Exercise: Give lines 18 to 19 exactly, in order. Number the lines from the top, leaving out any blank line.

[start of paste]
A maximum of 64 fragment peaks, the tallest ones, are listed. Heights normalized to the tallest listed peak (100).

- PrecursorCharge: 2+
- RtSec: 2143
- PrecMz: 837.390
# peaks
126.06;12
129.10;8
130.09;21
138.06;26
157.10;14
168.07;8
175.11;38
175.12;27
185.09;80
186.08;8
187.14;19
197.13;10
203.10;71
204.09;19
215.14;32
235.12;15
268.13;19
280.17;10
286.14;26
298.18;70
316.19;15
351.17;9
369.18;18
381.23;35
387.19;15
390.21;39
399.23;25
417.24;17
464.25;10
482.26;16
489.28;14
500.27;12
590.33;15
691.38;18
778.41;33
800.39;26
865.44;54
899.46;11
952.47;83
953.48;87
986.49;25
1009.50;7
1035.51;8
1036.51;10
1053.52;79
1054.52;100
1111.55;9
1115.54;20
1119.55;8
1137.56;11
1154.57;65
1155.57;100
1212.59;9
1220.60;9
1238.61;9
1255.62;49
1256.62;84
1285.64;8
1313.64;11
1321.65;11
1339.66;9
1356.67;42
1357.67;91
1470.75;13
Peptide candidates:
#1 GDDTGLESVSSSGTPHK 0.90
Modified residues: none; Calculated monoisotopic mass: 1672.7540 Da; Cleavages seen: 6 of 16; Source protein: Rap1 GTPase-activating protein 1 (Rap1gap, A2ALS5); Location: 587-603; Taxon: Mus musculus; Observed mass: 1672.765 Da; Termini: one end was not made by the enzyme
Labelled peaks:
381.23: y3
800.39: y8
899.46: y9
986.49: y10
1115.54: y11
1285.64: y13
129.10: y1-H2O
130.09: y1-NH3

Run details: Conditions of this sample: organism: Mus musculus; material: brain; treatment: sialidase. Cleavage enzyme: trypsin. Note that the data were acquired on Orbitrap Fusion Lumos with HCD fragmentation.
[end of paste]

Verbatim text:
203.10;71
204.09;19